New Jersey Gubernatorial candidate Bret Schundler’s proposals for school finance reform have received much attention, not all of it favorable. While Schundler claims tens of thousands of children would benefit from the program and taxpayers would save hundreds of millions of dollars, Democratic opponents of tax credits and the state’s Office of Legislative Services (OLS) claim that very few parents would benefit and taxes would have to go up. Who is right?
Schundler often cites the results of research I conducted last April, at his request, of two draft tuition tax credit plans. The legislation, which has since been introduced by Assemblyman Guy Gregg, would provide tax credits of 75 percent of the amount contributed by individuals and companies to nonprofit organizations that provide educational scholarships to children attending nonpublic schools. Parents would earn credits against their state income tax liability equal to 50 percent of qualified educational expenses, up to a maximum credit of $500 per dependent child.
Making what I believe are reasonable assumptions about the rate of participation and average gift sizes, I forecast the tax credits would reduce private school tuition for one child per household by between 32 percent and 95 percent, depending on grade level, household income, and type of school selected. The lower tuition would cause total private school enrollment to increase 40 percent. Some 37 percent of the new students (30,518 out of 83,683) would be from “poor” families, many of them escaping some of the nation’s worst public schools.
Two Democratic state senators asked the OLS to critique my study, and its findings were released in September. The OLS claims only 3 to 6 percent of the state’s wealthiest 1 percent would donate enough to qualify for the maximum tax credit, that the number of taxpayers who itemize expenses on their federal tax forms (and therefore qualify for the tax credits) would not change despite passage and promotion of the tax credits, and that New Jersey-based corporations would contribute only 1 to 2 percent of their tax liabilities to scholarship-granting foundations.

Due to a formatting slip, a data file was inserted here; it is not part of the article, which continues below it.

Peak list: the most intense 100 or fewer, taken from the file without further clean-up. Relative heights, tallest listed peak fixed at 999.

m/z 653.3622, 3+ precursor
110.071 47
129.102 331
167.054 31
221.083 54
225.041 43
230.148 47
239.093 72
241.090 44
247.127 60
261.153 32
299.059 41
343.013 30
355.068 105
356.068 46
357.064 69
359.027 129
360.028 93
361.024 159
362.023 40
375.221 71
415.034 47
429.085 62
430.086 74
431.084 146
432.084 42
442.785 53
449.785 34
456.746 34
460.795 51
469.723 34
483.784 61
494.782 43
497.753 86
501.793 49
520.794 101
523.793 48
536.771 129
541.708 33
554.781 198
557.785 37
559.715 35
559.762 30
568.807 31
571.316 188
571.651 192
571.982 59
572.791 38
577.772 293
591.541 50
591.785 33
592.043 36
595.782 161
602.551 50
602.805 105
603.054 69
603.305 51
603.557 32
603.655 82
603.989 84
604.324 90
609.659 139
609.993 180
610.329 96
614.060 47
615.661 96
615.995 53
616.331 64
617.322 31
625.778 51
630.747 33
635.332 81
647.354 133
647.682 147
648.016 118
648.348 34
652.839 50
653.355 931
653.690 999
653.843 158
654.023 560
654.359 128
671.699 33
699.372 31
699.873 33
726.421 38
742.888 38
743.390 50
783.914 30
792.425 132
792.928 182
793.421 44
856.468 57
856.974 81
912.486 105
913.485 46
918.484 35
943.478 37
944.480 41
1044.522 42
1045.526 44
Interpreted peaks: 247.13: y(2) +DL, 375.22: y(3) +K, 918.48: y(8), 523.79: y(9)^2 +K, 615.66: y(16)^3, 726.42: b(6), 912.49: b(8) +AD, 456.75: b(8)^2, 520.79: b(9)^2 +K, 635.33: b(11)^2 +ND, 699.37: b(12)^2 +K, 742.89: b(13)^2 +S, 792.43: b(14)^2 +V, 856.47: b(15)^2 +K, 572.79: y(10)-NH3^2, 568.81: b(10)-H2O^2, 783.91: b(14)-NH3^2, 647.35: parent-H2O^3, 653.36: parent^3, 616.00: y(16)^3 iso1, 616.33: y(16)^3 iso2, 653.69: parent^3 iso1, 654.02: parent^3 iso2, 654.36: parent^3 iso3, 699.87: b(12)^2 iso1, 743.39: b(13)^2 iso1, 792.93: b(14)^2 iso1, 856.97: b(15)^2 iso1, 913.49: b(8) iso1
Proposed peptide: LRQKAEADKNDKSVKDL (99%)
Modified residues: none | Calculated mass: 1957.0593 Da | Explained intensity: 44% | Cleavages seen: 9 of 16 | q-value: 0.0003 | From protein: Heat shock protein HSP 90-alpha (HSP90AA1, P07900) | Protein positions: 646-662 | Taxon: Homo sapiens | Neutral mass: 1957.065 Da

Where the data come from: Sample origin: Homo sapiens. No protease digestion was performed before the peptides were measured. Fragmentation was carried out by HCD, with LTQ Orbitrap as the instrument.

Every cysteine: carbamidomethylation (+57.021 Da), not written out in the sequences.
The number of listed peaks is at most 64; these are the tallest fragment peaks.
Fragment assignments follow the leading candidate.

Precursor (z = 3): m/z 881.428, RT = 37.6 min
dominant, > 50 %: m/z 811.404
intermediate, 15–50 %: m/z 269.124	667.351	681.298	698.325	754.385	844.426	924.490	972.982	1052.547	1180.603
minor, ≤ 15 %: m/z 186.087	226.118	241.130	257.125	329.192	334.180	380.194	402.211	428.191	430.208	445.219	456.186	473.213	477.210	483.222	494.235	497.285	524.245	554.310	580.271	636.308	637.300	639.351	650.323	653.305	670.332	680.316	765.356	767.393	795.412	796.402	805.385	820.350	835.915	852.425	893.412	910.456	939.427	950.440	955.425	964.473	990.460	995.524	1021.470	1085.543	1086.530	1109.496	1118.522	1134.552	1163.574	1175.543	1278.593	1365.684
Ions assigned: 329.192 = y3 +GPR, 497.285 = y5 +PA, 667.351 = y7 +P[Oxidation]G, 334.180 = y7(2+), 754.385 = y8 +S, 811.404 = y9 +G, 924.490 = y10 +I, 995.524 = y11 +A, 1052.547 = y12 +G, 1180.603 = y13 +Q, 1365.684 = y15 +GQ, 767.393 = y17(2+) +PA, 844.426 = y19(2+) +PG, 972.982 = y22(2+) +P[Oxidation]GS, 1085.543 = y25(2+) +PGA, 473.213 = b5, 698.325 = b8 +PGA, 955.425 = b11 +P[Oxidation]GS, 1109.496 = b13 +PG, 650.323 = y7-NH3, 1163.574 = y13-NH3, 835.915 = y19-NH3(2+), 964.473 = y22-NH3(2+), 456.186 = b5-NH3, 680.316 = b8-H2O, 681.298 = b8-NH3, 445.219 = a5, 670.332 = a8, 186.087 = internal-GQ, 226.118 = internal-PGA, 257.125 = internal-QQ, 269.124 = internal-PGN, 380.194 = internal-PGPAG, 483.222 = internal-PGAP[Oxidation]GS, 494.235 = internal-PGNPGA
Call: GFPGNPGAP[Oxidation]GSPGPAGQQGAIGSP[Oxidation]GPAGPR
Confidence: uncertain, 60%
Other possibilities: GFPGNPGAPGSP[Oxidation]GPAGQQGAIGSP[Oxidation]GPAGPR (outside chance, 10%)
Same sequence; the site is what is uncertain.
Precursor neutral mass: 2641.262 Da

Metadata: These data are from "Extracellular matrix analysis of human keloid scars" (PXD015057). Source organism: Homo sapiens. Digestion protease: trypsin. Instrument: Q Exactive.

Unsurprisingly, these assumptions lead to a much lower estimate of funds raised and fewer students transferring to private schools. I believe any objective reader would find OLS’s assumptions overly pessimistic.
My analysis found that the tax credits would cause an annual revenue loss to the state treasury of $584 million, but this would be offset by savings to state as well as local governments made possible by falling public school enrollment. Annual avoided costs could total approximately $1 billion, for a net savings to the state’s taxpayers of $480 million a year.
Because it assumes few taxpayers would use the tax credits, OLS finds public school enrollments would fall too little to allow spending to decline at all. Correcting OLS’s false assumptions makes this disagreement disappear.
For critics of the tax credits to insist that spending cannot be reduced as enrollment declines shows surprising ignorance of what happens in the private school marketplace all the time. What these critics are really saying is that they would refuse to approve the spending cuts necessary to make tax relief possible, even though such spending cuts would not reduce per-pupil spending by a single penny.
My analysis found that only 7 percent of students would shift from public to private schools during the first three or four years of the program. This is hardly a “mass exodus,” as one critic has characterized my forecast. One can only wonder what concerns the anti-tax credit forces most: that too few parents would choose private schools, making the program cost too much; or that too many parents would make such choices, leading to a “mass exodus” that would endanger public education. Well, which is it?
In the final analysis, I found the New Jersey tax credit proposals to be well designed, likely to benefit tens of thousands of children, and capable of making large tax cuts possible. Tuition tax credits are not the silver bullet that privatization advocates seek and defenders of the status quo fear. They are a surprisingly modest reform that, by any objective standard, deserves a try.
Joseph L. Bast is president of The Heartland Institute, a: nonprofit research organization based in Chicago. He can be reached at [email protected]